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Laughter is the best medicine.
I am sure you have heard that one. Laughter can make you feel better. It can actually help you heal. Laughter reduces stress. A lot of laughter will help improve your immune system. And it certinaly works to improve your mood by increasing your happiness.
It probably seems obbvious to anyone who has had a good laugh after feeling bad. But laughter makes you feel better.
As obvious as it may seem, there have been many studies showing how much a little bit of laughter can improve our mood. There have been many studies to back this up.
Laughter is one of life’s most amazing gifts.
- It vaporizes stress – lowering levels of cortisol and epinephrine.1
- It increases our pain threshold – watching just 15 minutes of comedy makes us 10% more resistant to pain.2
- It improves our immunity and fights off disease – watching 60 minutes of comedy increases the volume and activity of our immune cells.3
- Its mere anticipation immediately improves mood, reduces pain, and boosts our immune system. Yes, that’s right – just anticipating future laughter increases endorphin levels by 27%, and human growth hormone levels by 87%.4
It does much more, like improving blood flow and memory, but what this post focuses on is the stress reduction and mood elevation.
Our biology often hijacks our body for its own purposes.
It makes us crave food when we’re trying to diet. Biology may make us cheat on our spouse even though we love them. It may make us watch funny cat videos
when we should be working. It may even make us watch TV even though we should exercise.
I say the word, “make” very loosely. No one holds a gun to our head. Ultimately these are all our personal choices and we cannot truly blame biology. Perhaps it would be better to say that biology tempts us to do all these (and more) bad things.
Now it’s our turn.
Laughter is a social tool. It exists to help us build relationships with other people. We like people who make us laugh, we like people who laugh at our jokes, and we like people who are laughing with us. Thank you biology – without my humor I probably wouldn’t have gotten as many dates 😉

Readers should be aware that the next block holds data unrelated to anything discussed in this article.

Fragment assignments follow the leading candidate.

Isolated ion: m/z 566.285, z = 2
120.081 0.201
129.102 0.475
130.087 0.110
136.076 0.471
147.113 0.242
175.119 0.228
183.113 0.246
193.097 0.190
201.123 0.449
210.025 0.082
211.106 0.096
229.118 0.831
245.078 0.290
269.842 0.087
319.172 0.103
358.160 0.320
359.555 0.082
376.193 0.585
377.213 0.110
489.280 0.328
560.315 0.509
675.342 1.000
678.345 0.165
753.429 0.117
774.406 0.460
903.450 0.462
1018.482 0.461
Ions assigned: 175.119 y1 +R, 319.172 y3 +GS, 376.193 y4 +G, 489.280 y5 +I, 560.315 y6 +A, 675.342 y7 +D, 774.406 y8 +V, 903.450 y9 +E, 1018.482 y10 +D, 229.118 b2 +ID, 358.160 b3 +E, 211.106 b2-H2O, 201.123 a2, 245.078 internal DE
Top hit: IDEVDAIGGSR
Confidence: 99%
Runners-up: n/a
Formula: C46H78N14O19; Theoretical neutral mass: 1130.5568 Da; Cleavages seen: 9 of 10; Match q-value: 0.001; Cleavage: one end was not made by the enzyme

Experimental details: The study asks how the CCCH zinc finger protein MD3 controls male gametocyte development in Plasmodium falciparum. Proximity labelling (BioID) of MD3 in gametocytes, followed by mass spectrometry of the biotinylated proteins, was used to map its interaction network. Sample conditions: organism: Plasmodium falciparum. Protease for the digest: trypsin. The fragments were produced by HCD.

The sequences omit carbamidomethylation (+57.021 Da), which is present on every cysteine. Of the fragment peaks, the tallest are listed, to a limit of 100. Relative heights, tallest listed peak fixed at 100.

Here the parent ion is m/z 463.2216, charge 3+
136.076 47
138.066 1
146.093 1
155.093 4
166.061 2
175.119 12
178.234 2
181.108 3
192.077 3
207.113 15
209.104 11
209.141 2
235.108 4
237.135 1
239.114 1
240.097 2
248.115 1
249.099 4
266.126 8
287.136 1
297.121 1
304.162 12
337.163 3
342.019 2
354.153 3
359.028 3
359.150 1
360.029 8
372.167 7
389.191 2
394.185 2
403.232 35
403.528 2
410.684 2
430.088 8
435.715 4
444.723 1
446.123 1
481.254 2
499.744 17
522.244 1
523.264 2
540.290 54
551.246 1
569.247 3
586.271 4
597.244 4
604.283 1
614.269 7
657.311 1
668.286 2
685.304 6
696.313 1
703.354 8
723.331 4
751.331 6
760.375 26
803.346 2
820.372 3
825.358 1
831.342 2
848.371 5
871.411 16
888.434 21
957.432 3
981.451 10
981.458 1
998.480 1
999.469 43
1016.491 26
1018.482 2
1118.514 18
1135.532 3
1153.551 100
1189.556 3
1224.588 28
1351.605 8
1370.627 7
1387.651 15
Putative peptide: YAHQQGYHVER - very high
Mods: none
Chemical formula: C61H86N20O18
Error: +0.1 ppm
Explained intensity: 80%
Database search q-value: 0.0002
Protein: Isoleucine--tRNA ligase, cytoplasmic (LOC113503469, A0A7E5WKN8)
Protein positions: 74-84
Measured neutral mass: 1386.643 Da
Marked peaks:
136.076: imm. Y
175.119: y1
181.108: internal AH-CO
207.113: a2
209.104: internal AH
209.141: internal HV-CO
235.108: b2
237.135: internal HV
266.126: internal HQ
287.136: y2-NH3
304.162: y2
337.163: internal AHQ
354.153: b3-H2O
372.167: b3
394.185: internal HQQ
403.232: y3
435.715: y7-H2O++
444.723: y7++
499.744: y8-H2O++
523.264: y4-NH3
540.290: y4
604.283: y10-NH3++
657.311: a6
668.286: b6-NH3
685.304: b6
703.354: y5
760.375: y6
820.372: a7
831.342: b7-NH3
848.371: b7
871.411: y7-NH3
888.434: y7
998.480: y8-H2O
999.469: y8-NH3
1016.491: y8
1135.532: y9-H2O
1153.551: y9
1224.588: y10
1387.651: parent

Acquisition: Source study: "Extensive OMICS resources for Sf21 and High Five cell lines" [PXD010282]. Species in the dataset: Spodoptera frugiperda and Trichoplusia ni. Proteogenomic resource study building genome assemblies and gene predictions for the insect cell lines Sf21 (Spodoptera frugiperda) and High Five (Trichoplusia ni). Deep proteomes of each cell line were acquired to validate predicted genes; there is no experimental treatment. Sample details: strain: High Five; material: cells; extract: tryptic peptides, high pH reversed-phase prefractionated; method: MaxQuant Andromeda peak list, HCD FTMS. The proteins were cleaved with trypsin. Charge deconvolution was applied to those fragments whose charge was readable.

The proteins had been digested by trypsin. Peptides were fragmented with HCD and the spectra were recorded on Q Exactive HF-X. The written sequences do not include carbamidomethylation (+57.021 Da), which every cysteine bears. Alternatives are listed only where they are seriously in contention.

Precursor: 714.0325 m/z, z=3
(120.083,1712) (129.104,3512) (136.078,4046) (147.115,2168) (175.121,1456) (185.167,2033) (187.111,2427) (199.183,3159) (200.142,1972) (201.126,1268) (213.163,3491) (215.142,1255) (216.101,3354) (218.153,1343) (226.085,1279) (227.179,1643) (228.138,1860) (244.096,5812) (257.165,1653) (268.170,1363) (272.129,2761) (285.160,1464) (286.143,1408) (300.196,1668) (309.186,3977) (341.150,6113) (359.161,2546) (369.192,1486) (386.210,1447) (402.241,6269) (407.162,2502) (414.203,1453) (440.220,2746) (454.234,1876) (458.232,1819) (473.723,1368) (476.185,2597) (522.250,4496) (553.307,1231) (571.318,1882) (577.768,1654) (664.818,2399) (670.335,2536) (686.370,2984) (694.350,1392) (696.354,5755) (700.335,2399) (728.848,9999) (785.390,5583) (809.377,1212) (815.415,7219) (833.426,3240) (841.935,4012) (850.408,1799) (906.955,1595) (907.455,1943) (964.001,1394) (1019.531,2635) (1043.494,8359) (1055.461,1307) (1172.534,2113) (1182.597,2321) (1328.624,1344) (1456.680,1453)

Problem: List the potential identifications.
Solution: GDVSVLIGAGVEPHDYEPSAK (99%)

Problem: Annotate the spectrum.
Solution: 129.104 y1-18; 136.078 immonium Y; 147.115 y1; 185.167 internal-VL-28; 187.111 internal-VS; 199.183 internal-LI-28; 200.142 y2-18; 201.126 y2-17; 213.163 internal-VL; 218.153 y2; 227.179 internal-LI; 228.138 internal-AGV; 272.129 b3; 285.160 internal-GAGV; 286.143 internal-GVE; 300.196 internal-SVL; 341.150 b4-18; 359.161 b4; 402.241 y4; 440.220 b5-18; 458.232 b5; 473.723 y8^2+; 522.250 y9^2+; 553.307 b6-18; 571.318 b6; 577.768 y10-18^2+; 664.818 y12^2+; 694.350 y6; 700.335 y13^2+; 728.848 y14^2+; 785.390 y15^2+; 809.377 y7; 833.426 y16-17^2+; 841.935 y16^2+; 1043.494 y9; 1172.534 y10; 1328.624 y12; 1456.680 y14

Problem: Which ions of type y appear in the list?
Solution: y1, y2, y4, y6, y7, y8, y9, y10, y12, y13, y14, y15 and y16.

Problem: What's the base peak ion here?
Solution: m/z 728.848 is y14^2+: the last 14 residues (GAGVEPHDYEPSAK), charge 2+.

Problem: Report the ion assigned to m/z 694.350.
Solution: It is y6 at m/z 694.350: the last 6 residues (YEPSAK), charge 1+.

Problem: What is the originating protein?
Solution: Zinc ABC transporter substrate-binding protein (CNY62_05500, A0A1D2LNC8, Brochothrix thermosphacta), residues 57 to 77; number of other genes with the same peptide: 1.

But now, let’s make laughter a happiness tool.
Comedy movies and humor websites are extremely popular. Most of us actively seek out non-social laughter on a weekly basis. I often can’t help but watch or read the funny things my friends share on facebook.
Okay. That’s a first step. But now it’s time to throw away our crutches.
Watching a 30-minute comedy show or browsing a humor website will net us, at best, a few minutes of laughter.
Instead of spending an hour to get 5-10 minutes of laughter … just laugh for 5-10 minutes.
Find a place where you can be alone. If you’re alone right now, that’s perfect. If not, keep this in mind for the next time you are.
Okay. Just laugh. Laughing on command is a skill. Luckily, it’s extremely easy to learn.
Just pretend a friend said something funny, or recall the last time you had a good laugh and replicate the experience. Yes, our bodies designed laughter to be our response to something funny. But it doesn’t have to be that way – we can break free from our biology.
Laughter is so powerful that there is no reason not to develop this skill.
The body cannot tell the difference between “fake” and “real” laughter. When I find myself a bit tired or sad, I laugh. Think it’s weird?
Which do you think is “weirder”: releasing dopamine by laughing by yourself, or releasing dopamine by stroking yourself? If solo sex is socially acceptable, why isn’t solo laughing? For reasons I’ll explore in another post in this series, laughter is the better choice.
This isn’t some crazy idea I dreamt up one day – there are dozens of laughter clubs throughout the world – clubs of people who get together and just spontaneously laugh.
If you want to be more happy, you should laugh more. The fastest way to laugh more is to just laugh.
I recommend creating a trigger – an emotional state, time of day, or environment cue after which you always laugh. If it’s not a habit, it won’t help you.
Here is a special treat: a 5 minute video of me just laughing. I’m a reserved introvert. If I can share my laughter with the world, surely you can share your laughter with an empty room.
- Facente, A. (2006). Humor in health care: Irreverent or invaluable?. Nursing, 36(4), 64hn6-64hn7.
- MacMillan, A. (2006). The boost before the belly laugh. Prevention, 58(8), 52.
Image Attribution: Laughter